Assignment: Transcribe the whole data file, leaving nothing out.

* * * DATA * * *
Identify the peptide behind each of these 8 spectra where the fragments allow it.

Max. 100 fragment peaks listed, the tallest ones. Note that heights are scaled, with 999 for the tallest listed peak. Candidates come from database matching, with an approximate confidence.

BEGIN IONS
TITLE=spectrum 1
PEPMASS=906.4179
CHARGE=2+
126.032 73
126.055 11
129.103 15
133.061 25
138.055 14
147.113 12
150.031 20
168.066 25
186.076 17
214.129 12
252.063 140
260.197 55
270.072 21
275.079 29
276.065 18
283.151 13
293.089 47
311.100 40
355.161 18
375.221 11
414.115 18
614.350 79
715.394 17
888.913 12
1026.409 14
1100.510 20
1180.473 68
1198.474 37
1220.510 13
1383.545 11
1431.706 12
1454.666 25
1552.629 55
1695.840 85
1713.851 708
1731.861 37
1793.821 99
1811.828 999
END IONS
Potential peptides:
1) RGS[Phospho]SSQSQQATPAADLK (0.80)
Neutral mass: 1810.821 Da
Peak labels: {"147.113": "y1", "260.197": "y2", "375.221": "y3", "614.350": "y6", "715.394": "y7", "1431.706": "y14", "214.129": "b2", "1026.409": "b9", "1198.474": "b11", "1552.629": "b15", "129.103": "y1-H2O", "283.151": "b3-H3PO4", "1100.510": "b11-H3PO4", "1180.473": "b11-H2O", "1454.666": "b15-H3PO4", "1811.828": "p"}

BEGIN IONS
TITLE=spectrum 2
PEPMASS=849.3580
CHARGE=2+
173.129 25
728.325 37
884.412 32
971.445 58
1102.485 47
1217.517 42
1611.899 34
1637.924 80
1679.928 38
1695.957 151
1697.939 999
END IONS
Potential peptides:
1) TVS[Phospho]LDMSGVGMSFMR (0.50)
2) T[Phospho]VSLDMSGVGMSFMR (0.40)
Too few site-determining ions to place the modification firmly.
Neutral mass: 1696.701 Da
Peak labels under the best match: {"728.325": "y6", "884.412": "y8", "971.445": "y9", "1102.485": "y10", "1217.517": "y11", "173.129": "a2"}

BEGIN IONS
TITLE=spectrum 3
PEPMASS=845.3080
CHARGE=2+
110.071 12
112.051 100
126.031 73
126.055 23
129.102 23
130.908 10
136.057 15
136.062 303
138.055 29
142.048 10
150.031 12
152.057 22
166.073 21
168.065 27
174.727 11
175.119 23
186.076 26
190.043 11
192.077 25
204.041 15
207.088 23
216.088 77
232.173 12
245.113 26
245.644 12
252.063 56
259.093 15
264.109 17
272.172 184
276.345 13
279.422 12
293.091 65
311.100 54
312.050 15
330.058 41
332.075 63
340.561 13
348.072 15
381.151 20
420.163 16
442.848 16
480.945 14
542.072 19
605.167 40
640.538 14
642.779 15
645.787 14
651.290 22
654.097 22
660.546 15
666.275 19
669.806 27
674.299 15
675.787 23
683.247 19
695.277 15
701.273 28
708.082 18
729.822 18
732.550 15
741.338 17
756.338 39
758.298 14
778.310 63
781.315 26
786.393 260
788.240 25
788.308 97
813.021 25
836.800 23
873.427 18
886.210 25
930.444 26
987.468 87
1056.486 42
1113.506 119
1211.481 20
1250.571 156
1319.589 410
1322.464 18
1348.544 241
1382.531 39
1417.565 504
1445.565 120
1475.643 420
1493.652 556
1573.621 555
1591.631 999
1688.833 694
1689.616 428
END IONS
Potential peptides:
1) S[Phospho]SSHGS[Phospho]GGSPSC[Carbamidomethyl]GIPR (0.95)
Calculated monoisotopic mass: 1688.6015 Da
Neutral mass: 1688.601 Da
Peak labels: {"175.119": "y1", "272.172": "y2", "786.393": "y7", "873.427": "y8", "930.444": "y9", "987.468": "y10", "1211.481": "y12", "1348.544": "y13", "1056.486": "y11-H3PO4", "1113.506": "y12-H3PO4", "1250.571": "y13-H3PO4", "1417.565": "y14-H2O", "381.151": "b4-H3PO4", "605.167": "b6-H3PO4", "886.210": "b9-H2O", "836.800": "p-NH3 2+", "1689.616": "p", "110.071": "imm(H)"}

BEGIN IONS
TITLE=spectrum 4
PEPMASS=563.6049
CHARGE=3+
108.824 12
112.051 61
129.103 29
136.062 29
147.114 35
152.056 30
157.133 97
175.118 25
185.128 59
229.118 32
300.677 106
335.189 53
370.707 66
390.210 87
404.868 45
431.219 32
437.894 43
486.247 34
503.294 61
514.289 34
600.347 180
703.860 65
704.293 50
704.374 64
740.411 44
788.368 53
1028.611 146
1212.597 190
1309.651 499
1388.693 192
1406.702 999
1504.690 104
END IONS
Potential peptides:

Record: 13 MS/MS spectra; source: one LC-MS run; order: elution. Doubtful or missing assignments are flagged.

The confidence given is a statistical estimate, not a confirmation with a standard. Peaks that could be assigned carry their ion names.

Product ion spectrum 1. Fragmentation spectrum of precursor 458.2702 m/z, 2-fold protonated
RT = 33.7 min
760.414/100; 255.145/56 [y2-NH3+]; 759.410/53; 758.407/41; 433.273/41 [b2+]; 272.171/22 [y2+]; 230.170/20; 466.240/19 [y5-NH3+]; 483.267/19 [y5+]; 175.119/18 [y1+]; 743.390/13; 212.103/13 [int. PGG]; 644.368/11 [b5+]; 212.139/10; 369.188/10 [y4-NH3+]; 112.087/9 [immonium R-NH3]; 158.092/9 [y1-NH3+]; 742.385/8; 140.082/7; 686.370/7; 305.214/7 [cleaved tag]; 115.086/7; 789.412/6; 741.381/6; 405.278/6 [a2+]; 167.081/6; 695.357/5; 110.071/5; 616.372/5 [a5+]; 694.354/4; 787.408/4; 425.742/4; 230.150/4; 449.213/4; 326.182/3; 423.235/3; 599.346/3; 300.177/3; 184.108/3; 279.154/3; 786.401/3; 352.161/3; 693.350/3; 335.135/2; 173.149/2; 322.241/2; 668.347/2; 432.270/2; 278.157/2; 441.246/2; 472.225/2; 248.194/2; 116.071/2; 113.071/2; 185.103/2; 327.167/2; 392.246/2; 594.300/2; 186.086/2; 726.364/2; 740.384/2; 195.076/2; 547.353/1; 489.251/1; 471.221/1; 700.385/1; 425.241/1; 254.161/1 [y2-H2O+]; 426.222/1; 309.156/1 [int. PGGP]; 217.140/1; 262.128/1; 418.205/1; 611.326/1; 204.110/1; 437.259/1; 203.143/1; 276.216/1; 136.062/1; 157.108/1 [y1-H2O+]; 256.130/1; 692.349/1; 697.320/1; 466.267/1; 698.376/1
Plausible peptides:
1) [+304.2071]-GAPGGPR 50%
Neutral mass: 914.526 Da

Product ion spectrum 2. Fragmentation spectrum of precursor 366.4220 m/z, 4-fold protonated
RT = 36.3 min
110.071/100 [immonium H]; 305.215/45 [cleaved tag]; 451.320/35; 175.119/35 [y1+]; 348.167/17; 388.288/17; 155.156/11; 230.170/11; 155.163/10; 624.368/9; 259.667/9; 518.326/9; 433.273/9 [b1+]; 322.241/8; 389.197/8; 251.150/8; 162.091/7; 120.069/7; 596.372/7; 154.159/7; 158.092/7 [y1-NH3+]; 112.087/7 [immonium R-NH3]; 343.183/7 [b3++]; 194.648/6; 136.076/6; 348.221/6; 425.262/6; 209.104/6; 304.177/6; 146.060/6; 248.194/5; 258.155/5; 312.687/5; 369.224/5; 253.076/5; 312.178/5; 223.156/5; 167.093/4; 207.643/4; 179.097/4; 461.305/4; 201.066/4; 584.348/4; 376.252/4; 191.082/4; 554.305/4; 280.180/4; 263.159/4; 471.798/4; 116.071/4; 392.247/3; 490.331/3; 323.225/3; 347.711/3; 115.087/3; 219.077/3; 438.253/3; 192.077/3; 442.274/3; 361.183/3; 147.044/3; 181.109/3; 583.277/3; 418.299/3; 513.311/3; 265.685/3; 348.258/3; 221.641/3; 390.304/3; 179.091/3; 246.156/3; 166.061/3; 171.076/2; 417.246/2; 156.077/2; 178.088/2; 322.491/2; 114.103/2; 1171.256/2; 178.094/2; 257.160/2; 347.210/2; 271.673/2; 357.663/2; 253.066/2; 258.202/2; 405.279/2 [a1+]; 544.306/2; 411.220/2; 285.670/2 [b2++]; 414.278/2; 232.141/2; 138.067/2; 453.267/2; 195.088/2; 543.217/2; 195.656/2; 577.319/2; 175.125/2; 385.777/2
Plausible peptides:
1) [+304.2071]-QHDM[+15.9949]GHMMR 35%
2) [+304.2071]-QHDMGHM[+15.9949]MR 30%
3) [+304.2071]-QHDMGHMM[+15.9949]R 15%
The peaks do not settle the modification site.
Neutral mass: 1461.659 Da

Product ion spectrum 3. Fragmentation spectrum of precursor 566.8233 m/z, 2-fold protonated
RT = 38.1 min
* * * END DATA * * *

Identify the peptide behind each of these 8 spectra where the fragments allow it.

Max. 100 fragment peaks listed, the tallest ones. Note that heights are scaled, with 999 for the tallest listed peak. Candidates come from database matching, with an approximate confidence.

BEGIN IONS
TITLE=spectrum 1
PEPMASS=906.4179
CHARGE=2+
126.032 73
126.055 11
129.103 15
133.061 25
138.055 14
147.113 12
150.031 20
168.066 25
186.076 17
214.129 12
252.063 140
260.197 55
270.072 21
275.079 29
276.065 18
283.151 13
293.089 47
311.100 40
355.161 18
375.221 11
414.115 18
614.350 79
715.394 17
888.913 12
1026.409 14
1100.510 20
1180.473 68
1198.474 37
1220.510 13
1383.545 11
1431.706 12
1454.666 25
1552.629 55
1695.840 85
1713.851 708
1731.861 37
1793.821 99
1811.828 999
END IONS
Potential peptides:
1) RGS[Phospho]SSQSQQATPAADLK (0.80)
Neutral mass: 1810.821 Da
Peak labels: {"147.113": "y1", "260.197": "y2", "375.221": "y3", "614.350": "y6", "715.394": "y7", "1431.706": "y14", "214.129": "b2", "1026.409": "b9", "1198.474": "b11", "1552.629": "b15", "129.103": "y1-H2O", "283.151": "b3-H3PO4", "1100.510": "b11-H3PO4", "1180.473": "b11-H2O", "1454.666": "b15-H3PO4", "1811.828": "p"}

BEGIN IONS
TITLE=spectrum 2
PEPMASS=849.3580
CHARGE=2+
173.129 25
728.325 37
884.412 32
971.445 58
1102.485 47
1217.517 42
1611.899 34
1637.924 80
1679.928 38
1695.957 151
1697.939 999
END IONS
Potential peptides:
1) TVS[Phospho]LDMSGVGMSFMR (0.50)
2) T[Phospho]VSLDMSGVGMSFMR (0.40)
Too few site-determining ions to place the modification firmly.
Neutral mass: 1696.701 Da
Peak labels under the best match: {"728.325": "y6", "884.412": "y8", "971.445": "y9", "1102.485": "y10", "1217.517": "y11", "173.129": "a2"}

BEGIN IONS
TITLE=spectrum 3
PEPMASS=845.3080
CHARGE=2+
110.071 12
112.051 100
126.031 73
126.055 23
129.102 23
130.908 10
136.057 15
136.062 303
138.055 29
142.048 10
150.031 12
152.057 22
166.073 21
168.065 27
174.727 11
175.119 23
186.076 26
190.043 11
192.077 25
204.041 15
207.088 23
216.088 77
232.173 12
245.113 26
245.644 12
252.063 56
259.093 15
264.109 17
272.172 184
276.345 13
279.422 12
293.091 65
311.100 54
312.050 15
330.058 41
332.075 63
340.561 13
348.072 15
381.151 20
420.163 16
442.848 16
480.945 14
542.072 19
605.167 40
640.538 14
642.779 15
645.787 14
651.290 22
654.097 22
660.546 15
666.275 19
669.806 27
674.299 15
675.787 23
683.247 19
695.277 15
701.273 28
708.082 18
729.822 18
732.550 15
741.338 17
756.338 39
758.298 14
778.310 63
781.315 26
786.393 260
788.240 25
788.308 97
813.021 25
836.800 23
873.427 18
886.210 25
930.444 26
987.468 87
1056.486 42
1113.506 119
1211.481 20
1250.571 156
1319.589 410
1322.464 18
1348.544 241
1382.531 39
1417.565 504
1445.565 120
1475.643 420
1493.652 556
1573.621 555
1591.631 999
1688.833 694
1689.616 428
END IONS
Potential peptides:
1) S[Phospho]SSHGS[Phospho]GGSPSC[Carbamidomethyl]GIPR (0.95)
Calculated monoisotopic mass: 1688.6015 Da
Neutral mass: 1688.601 Da
Peak labels: {"175.119": "y1", "272.172": "y2", "786.393": "y7", "873.427": "y8", "930.444": "y9", "987.468": "y10", "1211.481": "y12", "1348.544": "y13", "1056.486": "y11-H3PO4", "1113.506": "y12-H3PO4", "1250.571": "y13-H3PO4", "1417.565": "y14-H2O", "381.151": "b4-H3PO4", "605.167": "b6-H3PO4", "886.210": "b9-H2O", "836.800": "p-NH3 2+", "1689.616": "p", "110.071": "imm(H)"}

BEGIN IONS
TITLE=spectrum 4
PEPMASS=563.6049
CHARGE=3+
108.824 12
112.051 61
129.103 29
136.062 29
147.114 35
152.056 30
157.133 97
175.118 25
185.128 59
229.118 32
300.677 106
335.189 53
370.707 66
390.210 87
404.868 45
431.219 32
437.894 43
486.247 34
503.294 61
514.289 34
600.347 180
703.860 65
704.293 50
704.374 64
740.411 44
788.368 53
1028.611 146
1212.597 190
1309.651 499
1388.693 192
1406.702 999
1504.690 104
END IONS
Potential peptides:

Record: 13 MS/MS spectra; source: one LC-MS run; order: elution. Doubtful or missing assignments are flagged.

The confidence given is a statistical estimate, not a confirmation with a standard. Peaks that could be assigned carry their ion names.

Product ion spectrum 1. Fragmentation spectrum of precursor 458.2702 m/z, 2-fold protonated
RT = 33.7 min
760.414/100; 255.145/56 [y2-NH3+]; 759.410/53; 758.407/41; 433.273/41 [b2+]; 272.171/22 [y2+]; 230.170/20; 466.240/19 [y5-NH3+]; 483.267/19 [y5+]; 175.119/18 [y1+]; 743.390/13; 212.103/13 [int. PGG]; 644.368/11 [b5+]; 212.139/10; 369.188/10 [y4-NH3+]; 112.087/9 [immonium R-NH3]; 158.092/9 [y1-NH3+]; 742.385/8; 140.082/7; 686.370/7; 305.214/7 [cleaved tag]; 115.086/7; 789.412/6; 741.381/6; 405.278/6 [a2+]; 167.081/6; 695.357/5; 110.071/5; 616.372/5 [a5+]; 694.354/4; 787.408/4; 425.742/4; 230.150/4; 449.213/4; 326.182/3; 423.235/3; 599.346/3; 300.177/3; 184.108/3; 279.154/3; 786.401/3; 352.161/3; 693.350/3; 335.135/2; 173.149/2; 322.241/2; 668.347/2; 432.270/2; 278.157/2; 441.246/2; 472.225/2; 248.194/2; 116.071/2; 113.071/2; 185.103/2; 327.167/2; 392.246/2; 594.300/2; 186.086/2; 726.364/2; 740.384/2; 195.076/2; 547.353/1; 489.251/1; 471.221/1; 700.385/1; 425.241/1; 254.161/1 [y2-H2O+]; 426.222/1; 309.156/1 [int. PGGP]; 217.140/1; 262.128/1; 418.205/1; 611.326/1; 204.110/1; 437.259/1; 203.143/1; 276.216/1; 136.062/1; 157.108/1 [y1-H2O+]; 256.130/1; 692.349/1; 697.320/1; 466.267/1; 698.376/1
Plausible peptides:
1) [+304.2071]-GAPGGPR 50%
Neutral mass: 914.526 Da

Product ion spectrum 2. Fragmentation spectrum of precursor 366.4220 m/z, 4-fold protonated
RT = 36.3 min
110.071/100 [immonium H]; 305.215/45 [cleaved tag]; 451.320/35; 175.119/35 [y1+]; 348.167/17; 388.288/17; 155.156/11; 230.170/11; 155.163/10; 624.368/9; 259.667/9; 518.326/9; 433.273/9 [b1+]; 322.241/8; 389.197/8; 251.150/8; 162.091/7; 120.069/7; 596.372/7; 154.159/7; 158.092/7 [y1-NH3+]; 112.087/7 [immonium R-NH3]; 343.183/7 [b3++]; 194.648/6; 136.076/6; 348.221/6; 425.262/6; 209.104/6; 304.177/6; 146.060/6; 248.194/5; 258.155/5; 312.687/5; 369.224/5; 253.076/5; 312.178/5; 223.156/5; 167.093/4; 207.643/4; 179.097/4; 461.305/4; 201.066/4; 584.348/4; 376.252/4; 191.082/4; 554.305/4; 280.180/4; 263.159/4; 471.798/4; 116.071/4; 392.247/3; 490.331/3; 323.225/3; 347.711/3; 115.087/3; 219.077/3; 438.253/3; 192.077/3; 442.274/3; 361.183/3; 147.044/3; 181.109/3; 583.277/3; 418.299/3; 513.311/3; 265.685/3; 348.258/3; 221.641/3; 390.304/3; 179.091/3; 246.156/3; 166.061/3; 171.076/2; 417.246/2; 156.077/2; 178.088/2; 322.491/2; 114.103/2; 1171.256/2; 178.094/2; 257.160/2; 347.210/2; 271.673/2; 357.663/2; 253.066/2; 258.202/2; 405.279/2 [a1+]; 544.306/2; 411.220/2; 285.670/2 [b2++]; 414.278/2; 232.141/2; 138.067/2; 453.267/2; 195.088/2; 543.217/2; 195.656/2; 577.319/2; 175.125/2; 385.777/2
Plausible peptides:
1) [+304.2071]-QHDM[+15.9949]GHMMR 35%
2) [+304.2071]-QHDMGHM[+15.9949]MR 30%
3) [+304.2071]-QHDMGHMM[+15.9949]R 15%
The peaks do not settle the modification site.
Neutral mass: 1461.659 Da

Product ion spectrum 3. Fragmentation spectrum of precursor 566.8233 m/z, 2-fold protonated
RT = 38.1 min